Suspended sculpture of a light brown mountain. The mountain's edges appear like cliffs and stairways lead to a series of buildings on the top.

Quiz: Can You Guess the Artwork Material?

Contemporary art and design are incredibly varied in the unique materials that they make use of. The M+ Collections is no exception: They contain a lot of diverse and occasionally strange materials that one might not readily associate with art-making.

Take this quiz to see if you can recognise the main materials used in ten artworks and design objects from the M+ Collections.

Take other visual culture quizzes on M+ Stories!

Image at top of post: Liu Wei, Don’t Touch!, 2010. M+ Sigg Collection, Hong Kong. By donation. © Liu Wei

Monochrome video still of a man and woman sitting opposite each other at a small table. They are holding hands. A third person holds a clapperboard in front of them and holds it open, ready to clap it shut.

‘Everything Goes Wrong for the Poor Couple’: An Artistic Partnership

Readers voted to feature this work in the series From the Collections.

Everything Goes Wrong for the Poor Couple (2010) by Kwan Sheung Chi and Wong Wai Yin is a video artwork narrating the tragic events in the life of a husband and wife, played by the artists.

The work is inspired by old-style Cantonese melodramas and movies from the 1950s and 1960s, particularly the 1952 film Everything Goes Wrong for the Poor Couple, directed by Ng Wui. The title of the film was extracted from a classic Chinese poem An Elegy II, written by prominent Tang Dynasty Chinese poet Yuan Zhen. In this mournful verse, the poet expressed deep sorrow and yearning after the death of his beloved wife, who previously shared a hard life with him. The last line of the poem reads: ‘This is a sorrow that all mankind must know / But not as those know it who have been poor together.’ After thousands of years, the last line of this poem has become a proverb with a widely accepted interpretation: couples in poverty are doomed to live a miserable life—‘everything goes wrong for the poor couple’.

Photographic portrait of an older man in a black knit turtleneck against a dark background. Viewed from the torso up, he leans on the back of a chair and looks towards the viewer’s right.

An Homage to Huang Yong Ping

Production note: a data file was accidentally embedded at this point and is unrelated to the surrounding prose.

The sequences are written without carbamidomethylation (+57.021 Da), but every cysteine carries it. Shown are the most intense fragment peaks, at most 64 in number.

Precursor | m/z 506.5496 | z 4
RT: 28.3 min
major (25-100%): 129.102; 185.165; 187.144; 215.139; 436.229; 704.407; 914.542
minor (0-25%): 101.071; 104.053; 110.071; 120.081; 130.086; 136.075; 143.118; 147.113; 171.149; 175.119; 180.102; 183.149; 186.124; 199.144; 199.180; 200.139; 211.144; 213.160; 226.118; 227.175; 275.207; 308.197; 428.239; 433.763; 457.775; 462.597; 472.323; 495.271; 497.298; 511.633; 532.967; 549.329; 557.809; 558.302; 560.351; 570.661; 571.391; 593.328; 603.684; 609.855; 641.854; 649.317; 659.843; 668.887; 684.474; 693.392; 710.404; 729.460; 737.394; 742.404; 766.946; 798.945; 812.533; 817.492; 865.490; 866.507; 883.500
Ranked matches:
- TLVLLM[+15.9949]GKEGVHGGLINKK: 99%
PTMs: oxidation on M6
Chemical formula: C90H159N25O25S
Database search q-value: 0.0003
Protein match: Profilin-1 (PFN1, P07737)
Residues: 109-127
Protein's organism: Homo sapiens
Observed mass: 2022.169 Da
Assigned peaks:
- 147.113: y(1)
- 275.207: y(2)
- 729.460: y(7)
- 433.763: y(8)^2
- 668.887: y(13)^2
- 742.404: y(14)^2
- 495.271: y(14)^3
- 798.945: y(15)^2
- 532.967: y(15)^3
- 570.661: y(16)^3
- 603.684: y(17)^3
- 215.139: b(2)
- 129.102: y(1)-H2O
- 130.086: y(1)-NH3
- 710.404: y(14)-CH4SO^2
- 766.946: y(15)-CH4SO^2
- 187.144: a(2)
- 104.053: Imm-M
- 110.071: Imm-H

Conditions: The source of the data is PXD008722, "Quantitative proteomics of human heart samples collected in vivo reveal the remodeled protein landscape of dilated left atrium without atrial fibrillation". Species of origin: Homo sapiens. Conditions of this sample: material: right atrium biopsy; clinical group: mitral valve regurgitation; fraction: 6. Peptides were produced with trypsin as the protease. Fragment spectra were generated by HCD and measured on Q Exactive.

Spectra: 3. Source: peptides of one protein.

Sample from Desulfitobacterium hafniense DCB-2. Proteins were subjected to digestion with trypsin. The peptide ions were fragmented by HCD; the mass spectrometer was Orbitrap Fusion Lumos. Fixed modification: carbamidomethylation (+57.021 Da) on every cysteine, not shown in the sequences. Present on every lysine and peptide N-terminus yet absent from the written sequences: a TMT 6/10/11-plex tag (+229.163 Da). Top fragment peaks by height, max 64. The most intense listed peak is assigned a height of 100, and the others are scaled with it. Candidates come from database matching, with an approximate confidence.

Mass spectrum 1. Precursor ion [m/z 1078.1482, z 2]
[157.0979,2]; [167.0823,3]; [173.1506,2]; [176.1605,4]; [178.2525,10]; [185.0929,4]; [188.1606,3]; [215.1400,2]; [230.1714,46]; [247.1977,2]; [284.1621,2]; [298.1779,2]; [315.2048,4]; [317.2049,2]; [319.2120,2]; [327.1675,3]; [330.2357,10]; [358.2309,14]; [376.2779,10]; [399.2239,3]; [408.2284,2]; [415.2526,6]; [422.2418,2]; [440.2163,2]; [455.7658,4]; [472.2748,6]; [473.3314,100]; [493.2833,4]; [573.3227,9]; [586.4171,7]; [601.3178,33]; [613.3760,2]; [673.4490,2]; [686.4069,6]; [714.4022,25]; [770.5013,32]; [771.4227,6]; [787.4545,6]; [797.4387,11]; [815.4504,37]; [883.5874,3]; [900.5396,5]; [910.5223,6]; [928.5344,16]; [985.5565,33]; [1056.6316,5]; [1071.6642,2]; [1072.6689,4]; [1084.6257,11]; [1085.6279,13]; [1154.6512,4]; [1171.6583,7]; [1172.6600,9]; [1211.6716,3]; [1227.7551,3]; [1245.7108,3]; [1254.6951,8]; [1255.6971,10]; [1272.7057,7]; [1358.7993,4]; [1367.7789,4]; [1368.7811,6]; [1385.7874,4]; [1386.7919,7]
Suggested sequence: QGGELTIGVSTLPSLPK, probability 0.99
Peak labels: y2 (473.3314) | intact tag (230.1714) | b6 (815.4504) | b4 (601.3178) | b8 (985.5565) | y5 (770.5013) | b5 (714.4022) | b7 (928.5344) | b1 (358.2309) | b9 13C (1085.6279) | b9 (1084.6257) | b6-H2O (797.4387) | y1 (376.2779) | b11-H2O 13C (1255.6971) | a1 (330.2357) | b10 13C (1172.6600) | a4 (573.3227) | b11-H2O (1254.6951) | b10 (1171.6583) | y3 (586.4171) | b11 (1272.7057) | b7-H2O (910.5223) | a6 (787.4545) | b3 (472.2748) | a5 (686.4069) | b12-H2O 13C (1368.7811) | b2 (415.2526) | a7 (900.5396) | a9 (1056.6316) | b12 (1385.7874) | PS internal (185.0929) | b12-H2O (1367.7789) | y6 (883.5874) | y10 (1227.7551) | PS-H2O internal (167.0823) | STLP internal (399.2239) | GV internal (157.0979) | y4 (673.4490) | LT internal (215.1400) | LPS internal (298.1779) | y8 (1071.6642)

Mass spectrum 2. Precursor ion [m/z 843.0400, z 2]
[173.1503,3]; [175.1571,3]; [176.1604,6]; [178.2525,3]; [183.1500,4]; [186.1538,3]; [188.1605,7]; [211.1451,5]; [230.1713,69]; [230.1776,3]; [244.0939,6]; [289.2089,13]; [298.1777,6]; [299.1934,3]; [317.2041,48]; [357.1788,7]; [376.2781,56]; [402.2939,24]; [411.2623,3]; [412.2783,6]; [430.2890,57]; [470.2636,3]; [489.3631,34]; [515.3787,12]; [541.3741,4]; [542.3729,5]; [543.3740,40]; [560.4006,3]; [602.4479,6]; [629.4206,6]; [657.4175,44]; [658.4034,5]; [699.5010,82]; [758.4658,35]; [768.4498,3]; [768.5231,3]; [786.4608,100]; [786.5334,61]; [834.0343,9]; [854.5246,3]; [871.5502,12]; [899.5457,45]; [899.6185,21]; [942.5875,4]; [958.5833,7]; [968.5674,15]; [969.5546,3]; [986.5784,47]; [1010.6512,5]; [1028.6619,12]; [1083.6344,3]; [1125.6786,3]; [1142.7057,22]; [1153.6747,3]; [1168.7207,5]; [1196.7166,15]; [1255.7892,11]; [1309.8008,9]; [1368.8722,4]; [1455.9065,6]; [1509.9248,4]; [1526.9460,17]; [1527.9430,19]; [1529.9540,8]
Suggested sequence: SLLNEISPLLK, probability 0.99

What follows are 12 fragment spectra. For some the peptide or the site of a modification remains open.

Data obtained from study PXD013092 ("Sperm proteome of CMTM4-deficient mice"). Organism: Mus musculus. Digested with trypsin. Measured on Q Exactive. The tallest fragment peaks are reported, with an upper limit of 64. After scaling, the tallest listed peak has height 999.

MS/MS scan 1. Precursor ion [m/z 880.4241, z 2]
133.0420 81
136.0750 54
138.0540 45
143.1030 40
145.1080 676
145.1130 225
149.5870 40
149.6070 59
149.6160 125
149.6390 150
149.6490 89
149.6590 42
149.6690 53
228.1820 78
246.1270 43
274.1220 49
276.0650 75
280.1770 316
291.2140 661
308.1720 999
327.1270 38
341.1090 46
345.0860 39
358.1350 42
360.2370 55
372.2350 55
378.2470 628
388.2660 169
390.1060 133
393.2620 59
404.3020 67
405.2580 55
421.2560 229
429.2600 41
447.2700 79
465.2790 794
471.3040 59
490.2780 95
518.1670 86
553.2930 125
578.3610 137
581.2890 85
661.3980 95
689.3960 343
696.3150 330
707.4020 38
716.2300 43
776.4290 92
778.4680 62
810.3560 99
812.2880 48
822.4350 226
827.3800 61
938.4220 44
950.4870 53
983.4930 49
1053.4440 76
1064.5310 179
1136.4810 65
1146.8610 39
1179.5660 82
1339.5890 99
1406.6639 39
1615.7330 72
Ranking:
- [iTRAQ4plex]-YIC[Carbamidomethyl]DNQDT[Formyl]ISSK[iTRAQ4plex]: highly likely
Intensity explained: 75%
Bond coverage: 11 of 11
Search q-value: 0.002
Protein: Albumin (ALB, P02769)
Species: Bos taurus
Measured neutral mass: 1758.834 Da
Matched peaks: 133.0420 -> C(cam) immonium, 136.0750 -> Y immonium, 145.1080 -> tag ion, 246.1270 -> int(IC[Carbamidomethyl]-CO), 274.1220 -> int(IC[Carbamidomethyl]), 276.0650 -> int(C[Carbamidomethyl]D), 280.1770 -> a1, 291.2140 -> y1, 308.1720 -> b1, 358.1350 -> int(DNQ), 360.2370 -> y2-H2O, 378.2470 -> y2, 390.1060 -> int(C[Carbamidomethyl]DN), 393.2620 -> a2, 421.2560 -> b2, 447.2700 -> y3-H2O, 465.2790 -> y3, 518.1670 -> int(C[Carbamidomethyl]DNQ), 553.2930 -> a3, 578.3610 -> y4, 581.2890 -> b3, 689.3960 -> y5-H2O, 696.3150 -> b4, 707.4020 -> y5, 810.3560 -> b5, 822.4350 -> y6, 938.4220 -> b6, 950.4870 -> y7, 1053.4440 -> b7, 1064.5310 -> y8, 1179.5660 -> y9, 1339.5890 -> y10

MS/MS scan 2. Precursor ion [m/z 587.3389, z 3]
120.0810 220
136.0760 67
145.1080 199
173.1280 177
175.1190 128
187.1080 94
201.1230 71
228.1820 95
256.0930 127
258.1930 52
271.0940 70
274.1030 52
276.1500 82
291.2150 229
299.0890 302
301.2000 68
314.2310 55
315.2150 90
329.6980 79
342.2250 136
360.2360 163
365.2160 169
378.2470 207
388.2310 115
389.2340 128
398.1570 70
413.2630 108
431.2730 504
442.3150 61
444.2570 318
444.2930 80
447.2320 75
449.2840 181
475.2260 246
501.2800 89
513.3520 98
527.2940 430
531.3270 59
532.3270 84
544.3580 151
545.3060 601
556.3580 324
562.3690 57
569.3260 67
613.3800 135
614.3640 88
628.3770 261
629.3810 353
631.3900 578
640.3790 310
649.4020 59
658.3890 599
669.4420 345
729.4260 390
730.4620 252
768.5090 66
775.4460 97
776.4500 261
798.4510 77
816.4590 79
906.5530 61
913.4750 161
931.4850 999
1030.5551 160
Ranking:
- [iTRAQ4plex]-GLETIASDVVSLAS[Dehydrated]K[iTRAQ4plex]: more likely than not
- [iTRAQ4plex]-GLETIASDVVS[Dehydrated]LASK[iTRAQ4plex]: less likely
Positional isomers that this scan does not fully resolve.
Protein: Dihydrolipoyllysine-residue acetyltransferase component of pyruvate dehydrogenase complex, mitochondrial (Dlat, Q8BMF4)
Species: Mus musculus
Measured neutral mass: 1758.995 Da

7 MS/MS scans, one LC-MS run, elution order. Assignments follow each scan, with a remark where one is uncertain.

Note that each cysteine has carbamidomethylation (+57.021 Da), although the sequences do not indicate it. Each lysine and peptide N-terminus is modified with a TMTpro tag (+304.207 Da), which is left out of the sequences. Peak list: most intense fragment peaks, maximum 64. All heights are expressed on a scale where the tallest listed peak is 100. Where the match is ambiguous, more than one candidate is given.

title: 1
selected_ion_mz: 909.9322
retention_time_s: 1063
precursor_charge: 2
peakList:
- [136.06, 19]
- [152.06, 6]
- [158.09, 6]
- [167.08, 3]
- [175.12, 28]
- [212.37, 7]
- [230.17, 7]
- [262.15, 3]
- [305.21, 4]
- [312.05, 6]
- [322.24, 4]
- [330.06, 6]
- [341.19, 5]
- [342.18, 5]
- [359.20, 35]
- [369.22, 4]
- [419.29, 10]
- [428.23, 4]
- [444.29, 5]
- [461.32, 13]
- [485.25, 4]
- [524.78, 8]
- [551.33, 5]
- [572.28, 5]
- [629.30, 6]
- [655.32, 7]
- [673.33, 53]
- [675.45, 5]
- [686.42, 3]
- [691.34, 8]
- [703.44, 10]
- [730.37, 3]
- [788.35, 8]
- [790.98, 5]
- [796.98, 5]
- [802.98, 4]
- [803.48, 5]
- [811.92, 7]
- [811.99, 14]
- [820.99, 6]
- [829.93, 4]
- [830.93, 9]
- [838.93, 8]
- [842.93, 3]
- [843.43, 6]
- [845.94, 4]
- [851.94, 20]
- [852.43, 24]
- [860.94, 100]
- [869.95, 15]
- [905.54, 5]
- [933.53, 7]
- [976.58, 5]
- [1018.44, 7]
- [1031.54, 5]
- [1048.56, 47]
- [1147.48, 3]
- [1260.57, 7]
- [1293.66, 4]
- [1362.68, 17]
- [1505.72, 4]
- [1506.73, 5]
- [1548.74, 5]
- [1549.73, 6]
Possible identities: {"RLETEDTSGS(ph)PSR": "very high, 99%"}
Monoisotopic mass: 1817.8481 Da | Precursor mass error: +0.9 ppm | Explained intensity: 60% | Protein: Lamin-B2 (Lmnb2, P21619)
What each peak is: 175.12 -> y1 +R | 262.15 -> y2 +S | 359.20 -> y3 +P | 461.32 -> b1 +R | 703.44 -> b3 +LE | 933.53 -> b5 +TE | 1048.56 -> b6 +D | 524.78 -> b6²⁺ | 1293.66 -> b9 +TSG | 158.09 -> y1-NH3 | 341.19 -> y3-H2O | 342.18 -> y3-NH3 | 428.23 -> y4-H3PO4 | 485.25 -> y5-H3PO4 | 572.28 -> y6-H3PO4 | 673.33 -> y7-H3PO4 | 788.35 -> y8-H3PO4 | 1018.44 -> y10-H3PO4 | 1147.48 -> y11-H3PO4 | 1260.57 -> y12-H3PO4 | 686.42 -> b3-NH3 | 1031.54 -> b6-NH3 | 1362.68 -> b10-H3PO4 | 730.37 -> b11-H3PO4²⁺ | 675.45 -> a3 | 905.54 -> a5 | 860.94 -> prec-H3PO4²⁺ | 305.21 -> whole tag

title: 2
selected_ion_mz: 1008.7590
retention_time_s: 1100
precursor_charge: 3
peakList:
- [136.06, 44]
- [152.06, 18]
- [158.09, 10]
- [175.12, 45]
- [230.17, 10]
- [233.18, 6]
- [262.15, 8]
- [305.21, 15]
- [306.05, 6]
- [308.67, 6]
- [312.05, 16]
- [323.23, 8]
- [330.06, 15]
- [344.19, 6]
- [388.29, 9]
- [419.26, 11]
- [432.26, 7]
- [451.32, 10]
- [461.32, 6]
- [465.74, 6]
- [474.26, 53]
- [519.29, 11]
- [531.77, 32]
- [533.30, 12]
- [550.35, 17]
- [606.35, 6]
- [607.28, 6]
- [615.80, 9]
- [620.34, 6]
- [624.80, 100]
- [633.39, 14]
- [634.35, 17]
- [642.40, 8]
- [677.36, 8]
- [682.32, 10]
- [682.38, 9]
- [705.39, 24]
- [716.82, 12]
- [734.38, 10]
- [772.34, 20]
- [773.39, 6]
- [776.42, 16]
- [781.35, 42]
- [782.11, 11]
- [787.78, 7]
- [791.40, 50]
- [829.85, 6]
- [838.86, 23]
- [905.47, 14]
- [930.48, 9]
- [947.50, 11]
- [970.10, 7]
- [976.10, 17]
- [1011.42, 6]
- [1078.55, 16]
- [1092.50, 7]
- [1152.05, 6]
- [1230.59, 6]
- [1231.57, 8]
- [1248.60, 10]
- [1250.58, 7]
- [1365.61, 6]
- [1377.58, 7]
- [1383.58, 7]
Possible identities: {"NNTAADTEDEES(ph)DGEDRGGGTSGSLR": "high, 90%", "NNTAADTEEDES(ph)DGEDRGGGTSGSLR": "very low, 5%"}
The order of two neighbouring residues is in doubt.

Huang Yong Ping (1954–2019), founder of the influential conceptual art group Xiamen Dada in the 1980s, passed away on 20 October 2019. Widely regarded as one of the most important voices in global contemporary art of the last three decades, Huang’s untimely passing leaves an irreplaceable void. M+ is honoured to hold some of the artist’s most significant works in the museum’s collection.

The below text was originally written in 2016 by Doryun Chong, the M+ Deputy Director, Curatorial and Chief Curator, for the artist when he was the winner of the prestigious annual Wolfgang Hanh Prize given by Museum Ludwig in Cologne, Germany, where Chong was the guest juror. The text, meant to be a laudatio (or laudation, homage), was delivered at the award ceremony and the opening of the artist’s solo exhibition on 12 April 2016, and was published in the exhibition catalogue.

We are pleased to present this reprint in English and Chinese with the permission of the author and Museum Ludwig. It has been translated and edited to fit house style.


7 Facts About Taiwan’s ‘Mother of Libraries’

Wang Chiu-hwa (b. 1925) is one of Taiwan’s most prominent female architects. She has earned the unofficial title of ‘Taiwan’s mother of libraries’ not only for the many libraries she has designed, but also for pioneering the earliest modern university library in Taiwan. Her work as a Chinese female architect practising in the United States and Taiwan has been underrepresented both regionally and globally.

The M+ curatorial team met Wang in 2015 and learned about her archive, of which she generously donated a large part to the M+ Collection Archives. Acquiring this archive was the beginning of M+’s efforts to uncover the histories of women architects, whose work often lacks documentation and research. Topics related to the visibility, fluidity, and multiplicity in the practice of women architects—including that of Wang Chiu-hwa—will be further explored at the event M+ Matters: Conversations on Women, Architecture and the City on 23 November 2019.

Below are seven facts about Wang Chiu-hwa, told through images of her work represented in the M+ Collection Archives and her personal photos.

1. Wang Chiu-hwa is one of the few women to have been trained in China’s first architecture school.